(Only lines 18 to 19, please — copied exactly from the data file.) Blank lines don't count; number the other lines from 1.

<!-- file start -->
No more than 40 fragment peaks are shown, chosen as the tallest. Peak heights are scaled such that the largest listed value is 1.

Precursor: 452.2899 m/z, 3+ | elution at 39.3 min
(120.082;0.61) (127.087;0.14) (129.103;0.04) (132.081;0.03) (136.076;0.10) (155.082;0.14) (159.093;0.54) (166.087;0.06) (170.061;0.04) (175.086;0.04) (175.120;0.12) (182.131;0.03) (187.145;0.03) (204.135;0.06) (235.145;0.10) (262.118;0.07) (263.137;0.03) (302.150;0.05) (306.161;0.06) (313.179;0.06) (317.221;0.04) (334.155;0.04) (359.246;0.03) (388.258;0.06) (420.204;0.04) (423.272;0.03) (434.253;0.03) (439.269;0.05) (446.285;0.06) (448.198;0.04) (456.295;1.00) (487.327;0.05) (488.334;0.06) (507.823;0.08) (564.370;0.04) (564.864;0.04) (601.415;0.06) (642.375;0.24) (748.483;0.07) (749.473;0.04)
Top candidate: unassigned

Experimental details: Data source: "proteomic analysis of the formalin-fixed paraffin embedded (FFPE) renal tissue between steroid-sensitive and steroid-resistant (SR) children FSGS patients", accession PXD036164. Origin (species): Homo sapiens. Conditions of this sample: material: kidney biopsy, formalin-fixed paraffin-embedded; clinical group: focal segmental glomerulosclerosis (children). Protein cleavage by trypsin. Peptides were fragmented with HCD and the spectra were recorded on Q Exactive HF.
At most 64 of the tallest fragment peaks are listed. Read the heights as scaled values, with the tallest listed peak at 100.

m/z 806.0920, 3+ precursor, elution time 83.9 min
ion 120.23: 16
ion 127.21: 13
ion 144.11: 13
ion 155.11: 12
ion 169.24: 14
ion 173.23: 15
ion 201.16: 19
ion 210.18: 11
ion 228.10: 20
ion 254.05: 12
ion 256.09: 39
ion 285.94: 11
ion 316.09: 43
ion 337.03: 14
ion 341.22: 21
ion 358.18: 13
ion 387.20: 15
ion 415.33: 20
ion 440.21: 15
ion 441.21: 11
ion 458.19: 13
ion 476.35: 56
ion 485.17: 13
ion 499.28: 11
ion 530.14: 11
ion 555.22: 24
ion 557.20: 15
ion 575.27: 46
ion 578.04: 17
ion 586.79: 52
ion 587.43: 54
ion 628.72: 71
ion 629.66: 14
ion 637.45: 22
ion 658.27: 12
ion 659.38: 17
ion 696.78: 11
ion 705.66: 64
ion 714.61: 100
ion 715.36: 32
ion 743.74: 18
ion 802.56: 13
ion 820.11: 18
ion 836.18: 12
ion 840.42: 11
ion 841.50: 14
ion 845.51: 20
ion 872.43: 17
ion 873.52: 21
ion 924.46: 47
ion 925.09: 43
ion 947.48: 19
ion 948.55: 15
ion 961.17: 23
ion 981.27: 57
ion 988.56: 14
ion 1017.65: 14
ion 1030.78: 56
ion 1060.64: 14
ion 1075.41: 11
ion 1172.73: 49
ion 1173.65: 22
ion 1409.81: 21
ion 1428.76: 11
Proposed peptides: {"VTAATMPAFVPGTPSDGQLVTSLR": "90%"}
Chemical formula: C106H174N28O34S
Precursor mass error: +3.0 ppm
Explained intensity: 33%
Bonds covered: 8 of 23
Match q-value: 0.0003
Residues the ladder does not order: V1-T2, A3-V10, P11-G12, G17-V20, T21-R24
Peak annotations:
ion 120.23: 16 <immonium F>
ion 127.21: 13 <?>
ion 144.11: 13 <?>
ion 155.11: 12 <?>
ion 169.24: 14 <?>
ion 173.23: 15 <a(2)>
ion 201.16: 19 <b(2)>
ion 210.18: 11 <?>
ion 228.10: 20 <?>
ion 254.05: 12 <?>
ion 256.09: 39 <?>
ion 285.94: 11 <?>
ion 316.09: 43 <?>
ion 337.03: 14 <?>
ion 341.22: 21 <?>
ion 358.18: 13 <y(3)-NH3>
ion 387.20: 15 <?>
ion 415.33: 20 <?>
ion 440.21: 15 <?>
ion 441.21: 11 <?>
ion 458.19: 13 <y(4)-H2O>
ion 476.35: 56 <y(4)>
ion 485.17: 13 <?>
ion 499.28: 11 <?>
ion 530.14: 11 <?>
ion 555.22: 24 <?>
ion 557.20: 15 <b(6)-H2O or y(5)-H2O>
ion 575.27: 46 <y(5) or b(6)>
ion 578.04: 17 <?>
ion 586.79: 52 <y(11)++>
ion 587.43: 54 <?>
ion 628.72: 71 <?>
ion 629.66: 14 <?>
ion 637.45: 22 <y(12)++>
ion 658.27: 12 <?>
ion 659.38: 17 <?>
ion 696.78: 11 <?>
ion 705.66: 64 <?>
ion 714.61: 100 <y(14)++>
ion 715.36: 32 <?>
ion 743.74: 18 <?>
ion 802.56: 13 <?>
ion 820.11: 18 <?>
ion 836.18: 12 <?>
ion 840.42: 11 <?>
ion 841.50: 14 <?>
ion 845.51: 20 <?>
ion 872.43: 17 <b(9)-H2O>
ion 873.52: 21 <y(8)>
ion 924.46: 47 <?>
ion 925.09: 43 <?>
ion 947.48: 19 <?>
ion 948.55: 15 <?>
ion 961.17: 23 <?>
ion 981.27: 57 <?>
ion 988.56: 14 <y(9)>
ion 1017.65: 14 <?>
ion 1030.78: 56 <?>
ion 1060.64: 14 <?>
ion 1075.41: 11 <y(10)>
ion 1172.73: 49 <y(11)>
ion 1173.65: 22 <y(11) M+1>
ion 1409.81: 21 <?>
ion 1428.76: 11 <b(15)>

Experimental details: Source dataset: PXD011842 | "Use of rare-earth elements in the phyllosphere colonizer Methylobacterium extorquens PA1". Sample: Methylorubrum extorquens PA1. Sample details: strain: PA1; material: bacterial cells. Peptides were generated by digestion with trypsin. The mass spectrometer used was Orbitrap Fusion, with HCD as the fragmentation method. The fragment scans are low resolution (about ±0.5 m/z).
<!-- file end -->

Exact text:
ion 256.09: 39
ion 285.94: 11